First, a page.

• How This Happens
                      • Example 4 24:23
                      • Nuclear Receptor Proteins (NRPs) 28:45
                        • Sense Steroid and Thyroid Hormones
                        • Steroid Hormones Bind Cytoplasmic NRP Homodimer
                        • Hormone Binds NRP Heterodimers Already Present in the Nucleus
                        • Unbound Heterodimeric NRPs Can Cause Deacetylation of Lysines of Histone Tails
                      • RNA Interference 32:01
                        • RNA Induced Silencing Complex (RISC)
                        • RNAi
                      • RISC Pathway 34:34
                        • Activated RISC Complex
                        • Process
                        • Example
                      • Translational Regulation 41:17
                        • Global Regulation
                        • Competitive Binding of 5 Prime CAP of mRNA
                      • Translation-Dependent Regulation 44:56
                        • Nonsense Mediated mRNA Decay
                        • Nonstop Mediated mRNA Decay
                      • Epigenetics 48:53
                        • Inherited Patterns of Gene Expression Resulting from Chromatin Alteration
                        • Three Ways to Happen
                        • DNA Sequence Does Not Act Alone in Passing Genetic Information to Future Generations
                      • DNA Methylation 50:57
                        • Occurs at CpG Sites Via DNA Methyltransferase Enzymes
                        • CpG Islands Are Regions with a High Frequency of CpG Sites
                        • Methylation of Multiple CpG Sites Silence Nearby Gene Transcription
                      • DNA Methylation 53:46
                        • Pattern Can Be Passed to Daughter Cells
                        • Prevents SP1 Transcription Factors From Binding to CpG Island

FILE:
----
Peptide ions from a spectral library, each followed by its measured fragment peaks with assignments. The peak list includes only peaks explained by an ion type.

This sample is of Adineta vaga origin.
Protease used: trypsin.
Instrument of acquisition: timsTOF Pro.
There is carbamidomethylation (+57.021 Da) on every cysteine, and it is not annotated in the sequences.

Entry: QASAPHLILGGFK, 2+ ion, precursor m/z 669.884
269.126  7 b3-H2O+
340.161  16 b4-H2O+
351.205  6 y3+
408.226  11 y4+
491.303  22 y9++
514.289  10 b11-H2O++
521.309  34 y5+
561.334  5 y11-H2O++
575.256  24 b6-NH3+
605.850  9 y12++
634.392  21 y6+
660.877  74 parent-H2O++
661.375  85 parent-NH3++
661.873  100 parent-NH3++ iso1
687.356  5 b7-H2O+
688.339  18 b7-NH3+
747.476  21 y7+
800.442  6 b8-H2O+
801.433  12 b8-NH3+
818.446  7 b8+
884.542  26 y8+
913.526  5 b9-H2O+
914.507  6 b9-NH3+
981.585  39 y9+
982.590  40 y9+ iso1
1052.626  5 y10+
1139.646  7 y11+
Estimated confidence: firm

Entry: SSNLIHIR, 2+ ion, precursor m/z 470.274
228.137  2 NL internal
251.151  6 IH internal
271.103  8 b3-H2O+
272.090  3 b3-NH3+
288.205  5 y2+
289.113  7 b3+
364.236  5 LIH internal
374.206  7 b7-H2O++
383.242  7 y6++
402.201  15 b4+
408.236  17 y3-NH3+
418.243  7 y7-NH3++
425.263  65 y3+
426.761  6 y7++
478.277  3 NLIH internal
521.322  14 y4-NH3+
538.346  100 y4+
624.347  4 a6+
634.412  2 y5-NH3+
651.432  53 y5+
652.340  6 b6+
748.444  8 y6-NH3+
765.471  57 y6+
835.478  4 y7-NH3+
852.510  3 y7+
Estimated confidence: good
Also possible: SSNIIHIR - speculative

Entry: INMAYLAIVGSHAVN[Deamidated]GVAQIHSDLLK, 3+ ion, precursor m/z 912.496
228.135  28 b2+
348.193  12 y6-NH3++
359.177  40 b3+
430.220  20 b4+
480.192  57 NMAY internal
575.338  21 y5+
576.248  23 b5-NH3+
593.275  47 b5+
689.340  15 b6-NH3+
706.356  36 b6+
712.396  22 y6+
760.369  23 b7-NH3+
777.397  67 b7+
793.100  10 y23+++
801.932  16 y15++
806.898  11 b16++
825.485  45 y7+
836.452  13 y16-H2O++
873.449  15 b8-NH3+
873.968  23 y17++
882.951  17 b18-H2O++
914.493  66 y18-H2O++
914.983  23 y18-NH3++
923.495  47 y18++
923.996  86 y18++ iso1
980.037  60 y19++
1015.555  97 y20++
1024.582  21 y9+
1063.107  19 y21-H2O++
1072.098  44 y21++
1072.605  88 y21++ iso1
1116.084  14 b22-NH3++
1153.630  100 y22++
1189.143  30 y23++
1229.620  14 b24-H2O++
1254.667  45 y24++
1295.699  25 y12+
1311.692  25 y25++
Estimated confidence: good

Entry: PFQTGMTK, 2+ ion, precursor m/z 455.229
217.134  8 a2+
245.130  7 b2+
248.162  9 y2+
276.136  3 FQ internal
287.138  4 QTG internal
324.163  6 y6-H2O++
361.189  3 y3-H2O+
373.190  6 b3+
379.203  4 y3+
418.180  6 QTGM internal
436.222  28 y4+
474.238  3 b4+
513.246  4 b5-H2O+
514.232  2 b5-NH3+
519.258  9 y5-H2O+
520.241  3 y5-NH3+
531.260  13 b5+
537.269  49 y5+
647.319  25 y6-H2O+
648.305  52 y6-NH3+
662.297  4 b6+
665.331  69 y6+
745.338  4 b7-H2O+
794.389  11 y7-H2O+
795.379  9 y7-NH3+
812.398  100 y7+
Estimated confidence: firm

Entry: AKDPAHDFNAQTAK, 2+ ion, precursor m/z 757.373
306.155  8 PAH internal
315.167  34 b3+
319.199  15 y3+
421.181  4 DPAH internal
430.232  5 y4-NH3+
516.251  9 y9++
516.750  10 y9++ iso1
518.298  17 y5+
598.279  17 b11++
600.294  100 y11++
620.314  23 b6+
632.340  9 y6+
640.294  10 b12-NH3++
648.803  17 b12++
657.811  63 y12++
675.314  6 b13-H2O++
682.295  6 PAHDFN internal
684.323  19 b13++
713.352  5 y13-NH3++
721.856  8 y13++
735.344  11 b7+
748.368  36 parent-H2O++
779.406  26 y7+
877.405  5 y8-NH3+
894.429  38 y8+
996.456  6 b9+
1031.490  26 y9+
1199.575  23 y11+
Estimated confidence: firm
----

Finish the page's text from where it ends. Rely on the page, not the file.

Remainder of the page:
• MECP2
                      • Example 5 55:27
                      • Nucleosomes 56:48
                        • Histone Core
                        • Histone Protein
                      • Chromosome Condensation Via J1 57:32
                        • Linker Histone H1
                        • Compact DNA
                      • Histone Code 57:54
                        • Post-translational Modifications of N-Terminal Histone Tails is Part of the Epigenetic Code
                        • Phosphorylation, Acetylation, Methylation, Ubiquitination
                      • Example 6 58:52
                      • Nucleosome Assembly 59:13
                        • Duplication of DNA Requires Duplication of Histones by New Protein Synthesis
                        • Old Histones are Recycled
                        • Parental H3-H4 Tetramers
                      • Example 7 1:00:05
                      • Chromatin Remodeling 1:01:48
                      • Example 8 1:02:36
                        • Transcriptionally Repressed State
                        • Acetylation of Histones
                      • Polycomb Repressors 1:03:19
                        • PRC2 Protein Complex
                        • PRC1 Protein Complex
                        • MLL Protein Complex

                      Transcription: Gene Regulation in Eukaryotes

                      Hello, and welcome back to

                      Today's lesson will be on gene regulation in eukaryotes.0003

                      First, we will talk about transcriptional regulation and we will also talk about the regulation of translation.0008

                      Finally, we will talk just a little bit on epigenetics.0013

                      Let us first talk about our eukaryotic transcriptional regulators.0020

                      Mainly, we are going to talk about our transcription factors.0025

                      There are many different types of transcription factors, usually characterized by the specific domain by which they bind DNA.0028

                      We have homeodomain proteins, we have zinc finger proteins, we have leucine zippers, loop helix proteins, as well as HMG proteins.0037

                      HMG just stands for high mobility group.0052

                      We also have insulator proteins, in which these are proteins that bind between the enhancer and the promoter in a gene.0055

                      They suppress transcription.0065

                      If you remember, enhancers are usually far upstream of where the core gene element itself starts.0066